A Nov. 6 WorldNetDaily article by Bob Unruh is little more than a rewrite of a press release from Republican Rep. Dave Camp claimin g that "the House Democrats' health-care bill could impose penalties of up to $250,000 in fines and five years in jail for failing to buy the proper insurance coverage."
Unruh uncritically repeats claims from Camp's press release without any indicated attempt to fact-check or obtain any response to the claims -- even Camp's assertion that the Joint Committee on Taxation is "non-partisan." In fact, it's bipartisan, given that it's operated by 10 members of Congress. Unruh also lets Camp's whoppers stand uncorrected, such as his assertion that "the jail time provision is a threat to every family who cannot afford the $15,000 premium her plan creates" and that "the lowest cost family non-group plan under Pelosi's health-care plan would cost $15,000 in 2016."
In fact, as Speaker Nancy Pelosi's office details, the only people who would face a fine for not purchasing insurance are those who can truly afford to purchase such insurance, and it would only be in extremely rare circumstances that criminal prosecutions of any kind would be pursued, as is the case with tax fraud.
Further, the $15,000 figure is misleading because it ignores the fact that premiums for most people will be subsidized to some extent, and only those families with income of more than $102,000 would face paying the full $15,000.
But Unruh has a political agenda to push, and that's more important to him -- and to WND -- than the truth.
CNS Still Auditioning Constitutionality Story Topic: CNSNews.com
CNSNews.com keeps pushing the idea that requiring Americans to obtain health insurance promoting it in a pair of Nov. 6 articles. The first, by Penny Starr, uncritically qutoes right-wing radio host Mark Levin claiming that those who support the idea "are saying 'the hell with the Constitution.'" The second, by Edwin Mora, uncritically quotes John McCain saying that he expects a challenge to the constitutionality of the provision if passed.
As in previous CNS stories promoting the idea, Starr and Mora fail to report the views of non-conservative legal experts who believe that it is constitutional.
WND Columnist: Anti-Gay Activists Not Anti-Gay Enough Topic: WorldNetDaily
Linda Harvey's Nov. 6 WorldNetDaily column was aghast that anti-gay activists in Maine who favored repealing the gay-marriage law there supported the idea of domestic partnerships:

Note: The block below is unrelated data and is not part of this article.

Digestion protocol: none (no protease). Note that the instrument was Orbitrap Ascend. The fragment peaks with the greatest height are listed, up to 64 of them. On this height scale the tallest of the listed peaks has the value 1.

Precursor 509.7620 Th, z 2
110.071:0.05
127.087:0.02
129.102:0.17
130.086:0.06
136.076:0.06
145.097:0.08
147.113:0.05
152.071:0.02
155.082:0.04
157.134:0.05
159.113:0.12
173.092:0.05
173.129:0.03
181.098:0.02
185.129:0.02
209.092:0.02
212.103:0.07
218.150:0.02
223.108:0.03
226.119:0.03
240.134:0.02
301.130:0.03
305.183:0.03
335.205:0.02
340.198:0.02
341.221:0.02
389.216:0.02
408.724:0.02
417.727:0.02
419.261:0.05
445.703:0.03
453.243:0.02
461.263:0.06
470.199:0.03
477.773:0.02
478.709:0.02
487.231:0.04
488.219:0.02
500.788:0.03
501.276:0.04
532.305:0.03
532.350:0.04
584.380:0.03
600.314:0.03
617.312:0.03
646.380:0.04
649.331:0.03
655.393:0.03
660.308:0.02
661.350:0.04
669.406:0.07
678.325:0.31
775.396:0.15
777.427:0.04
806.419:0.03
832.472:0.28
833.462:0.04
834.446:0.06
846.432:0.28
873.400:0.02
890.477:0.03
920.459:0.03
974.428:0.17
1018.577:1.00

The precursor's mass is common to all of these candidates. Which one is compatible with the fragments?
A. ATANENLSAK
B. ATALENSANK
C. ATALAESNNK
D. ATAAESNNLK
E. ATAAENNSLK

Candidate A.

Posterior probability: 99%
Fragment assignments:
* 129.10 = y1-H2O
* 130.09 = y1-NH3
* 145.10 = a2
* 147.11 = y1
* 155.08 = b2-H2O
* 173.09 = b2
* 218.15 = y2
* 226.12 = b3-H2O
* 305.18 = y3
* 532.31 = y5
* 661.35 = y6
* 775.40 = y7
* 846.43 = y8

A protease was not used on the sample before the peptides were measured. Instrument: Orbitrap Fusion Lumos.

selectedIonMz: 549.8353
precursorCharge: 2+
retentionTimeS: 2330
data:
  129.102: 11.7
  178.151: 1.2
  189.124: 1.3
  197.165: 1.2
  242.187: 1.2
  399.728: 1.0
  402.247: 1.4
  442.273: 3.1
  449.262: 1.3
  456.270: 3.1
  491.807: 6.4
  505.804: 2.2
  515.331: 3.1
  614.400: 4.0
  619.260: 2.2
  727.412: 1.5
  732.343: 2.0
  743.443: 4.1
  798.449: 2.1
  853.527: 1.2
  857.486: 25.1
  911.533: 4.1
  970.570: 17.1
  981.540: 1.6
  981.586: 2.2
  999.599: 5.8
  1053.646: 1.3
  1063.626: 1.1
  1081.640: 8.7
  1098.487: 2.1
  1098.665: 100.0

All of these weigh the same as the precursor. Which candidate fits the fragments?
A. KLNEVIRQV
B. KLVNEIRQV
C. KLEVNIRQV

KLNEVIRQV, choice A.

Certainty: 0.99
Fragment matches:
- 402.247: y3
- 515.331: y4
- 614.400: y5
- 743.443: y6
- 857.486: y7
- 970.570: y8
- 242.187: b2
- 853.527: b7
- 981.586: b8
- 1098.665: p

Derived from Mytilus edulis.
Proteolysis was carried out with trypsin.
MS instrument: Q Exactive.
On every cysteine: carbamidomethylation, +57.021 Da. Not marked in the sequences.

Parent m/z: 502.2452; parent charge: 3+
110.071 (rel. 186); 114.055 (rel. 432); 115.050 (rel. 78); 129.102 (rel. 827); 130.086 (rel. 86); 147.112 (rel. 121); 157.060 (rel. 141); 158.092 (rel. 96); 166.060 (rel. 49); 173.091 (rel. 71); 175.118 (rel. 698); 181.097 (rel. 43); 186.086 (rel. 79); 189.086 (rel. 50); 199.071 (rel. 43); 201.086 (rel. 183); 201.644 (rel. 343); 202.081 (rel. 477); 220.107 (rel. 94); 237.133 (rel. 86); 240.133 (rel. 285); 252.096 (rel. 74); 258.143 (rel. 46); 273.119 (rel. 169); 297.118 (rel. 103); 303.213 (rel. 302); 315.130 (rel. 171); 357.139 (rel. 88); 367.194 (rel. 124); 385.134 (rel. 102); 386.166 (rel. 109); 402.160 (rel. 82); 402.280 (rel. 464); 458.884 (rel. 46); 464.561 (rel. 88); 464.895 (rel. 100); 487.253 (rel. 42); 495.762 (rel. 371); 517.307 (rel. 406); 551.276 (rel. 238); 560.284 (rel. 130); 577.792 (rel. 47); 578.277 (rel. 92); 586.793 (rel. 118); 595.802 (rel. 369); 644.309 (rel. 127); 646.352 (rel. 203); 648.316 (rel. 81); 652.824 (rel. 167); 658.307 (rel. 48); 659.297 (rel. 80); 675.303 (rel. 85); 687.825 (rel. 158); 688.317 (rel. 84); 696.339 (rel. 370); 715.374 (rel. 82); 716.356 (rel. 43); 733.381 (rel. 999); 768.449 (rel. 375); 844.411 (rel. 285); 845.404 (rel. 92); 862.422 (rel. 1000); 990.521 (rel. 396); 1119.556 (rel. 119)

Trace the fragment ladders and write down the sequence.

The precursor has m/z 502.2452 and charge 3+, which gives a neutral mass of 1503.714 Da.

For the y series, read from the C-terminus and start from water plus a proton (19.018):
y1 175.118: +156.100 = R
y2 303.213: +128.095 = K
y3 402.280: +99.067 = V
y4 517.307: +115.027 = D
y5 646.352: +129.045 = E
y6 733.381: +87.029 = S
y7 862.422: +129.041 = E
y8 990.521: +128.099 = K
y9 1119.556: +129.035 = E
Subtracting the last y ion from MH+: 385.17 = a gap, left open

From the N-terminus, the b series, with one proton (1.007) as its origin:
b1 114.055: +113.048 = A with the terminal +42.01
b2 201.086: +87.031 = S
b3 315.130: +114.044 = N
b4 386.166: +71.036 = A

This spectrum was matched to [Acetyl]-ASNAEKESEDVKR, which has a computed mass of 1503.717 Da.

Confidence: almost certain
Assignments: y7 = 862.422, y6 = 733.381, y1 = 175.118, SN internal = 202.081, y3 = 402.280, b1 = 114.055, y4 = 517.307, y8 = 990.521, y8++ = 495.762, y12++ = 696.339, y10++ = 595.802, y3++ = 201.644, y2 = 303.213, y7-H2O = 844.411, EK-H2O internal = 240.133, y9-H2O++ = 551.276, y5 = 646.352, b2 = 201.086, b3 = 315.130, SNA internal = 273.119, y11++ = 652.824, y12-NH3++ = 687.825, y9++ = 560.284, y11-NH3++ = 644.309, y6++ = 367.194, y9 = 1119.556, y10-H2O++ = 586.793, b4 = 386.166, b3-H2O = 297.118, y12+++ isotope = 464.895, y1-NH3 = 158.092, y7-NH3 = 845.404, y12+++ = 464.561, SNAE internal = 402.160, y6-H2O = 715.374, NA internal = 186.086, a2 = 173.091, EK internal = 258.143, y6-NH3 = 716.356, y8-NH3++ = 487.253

This is a huge concession to the hopes and aspirations of "gay" activists. Are there indeed "rights" that need to be accorded to the behavior of homosexuality? No self-respecting Christian would take this position. This paves the way for the pseudo-marriage of "domestic partnerships."
Indeed, Harvey's message is that anti-gay people weren't hateful enough. She goes on to take the Catholic Church to task for saying that it "respects and accepts gays":
Really? The Catholic Church accepts homosexual behavior? Two men having sex with one another? Women excluding men from their lives and shacking up as lesbians? This is respectable and acceptable in Catholic teachings? This seems to say there might be truth to the claim of "gay" identity, something homosexualists would love for Christians to embrace.
Harvey's main excuse for being hateful is that God commands her: "God has no tolerance for damaging, destructive homosexual behavior. This kind of short-term thinking may win a few battles, but will guarantee we lose the war."
However, Hasan is being reported as a participant in the GWU Homeland Security Policy Institute's Presidential Transition Task Force, not as a member, noting the group was a university think-tank, not part of the Obama administration official transition team.
Further, the institute's deputy director is quoted saying he is unable to say if Hasan made any input to the group's final recommendations.
Other participants in the task force included many members of congressional staff who work with both the House and Senate homeland security committees, as well as staff from the Department of Homeland Security and Department of Justice.
This is lame for several reasons. First, it's at the end of the article, not the beginning. Second, WND changed nothing else -- the headline still falsely claims "Shooter advised Obama transition." Third, this editor's note corrects something the Huffington Post wrote, which is outside WND's bailiwick.
Finally, WND is still not admitting Corsi's claim is completely false even as it keeps proving it wrong -- as this editor's note does.
To sum up: The editor's note corrects not something WND wrote that needs a correction but something somebody else wrote about WND, which has no business being in this article.
Is WND so stubborn and/or ethically deficient that it cannot publish a simple, honest correction of an obviously false statement? It appears so.
WND Spreads Lies In Anti-Muslim Freak-Out Topic: WorldNetDaily
Because the alleged shooter in the Fort Hood massacre is apparently a Muslim, this has given WorldNetDaily license to engage in a full-on anti-Muslim freak-out.
WND's initial report on the shootings began: "A Muslim U.S. Army officer opened fire at Fort Hood in Texas today, killing 12 soldiers and wounding 31, before he was shot by a base police officer."
An unbylined Nov. 6 article rehashes claims allegations in its CAIR-bashing, theft-based tome "Muslim Mafia" that alleged shooter Nidal Malik Hasan "is just the tip of a jihadist Fifth Column operating within the ranks of the U.S. military – which is too blinded by political correctness to see the threat." The article also quotes Walid Shoebat, uncritically calling him "a former Islamist terrorist" even though the facts appear to show otherwise.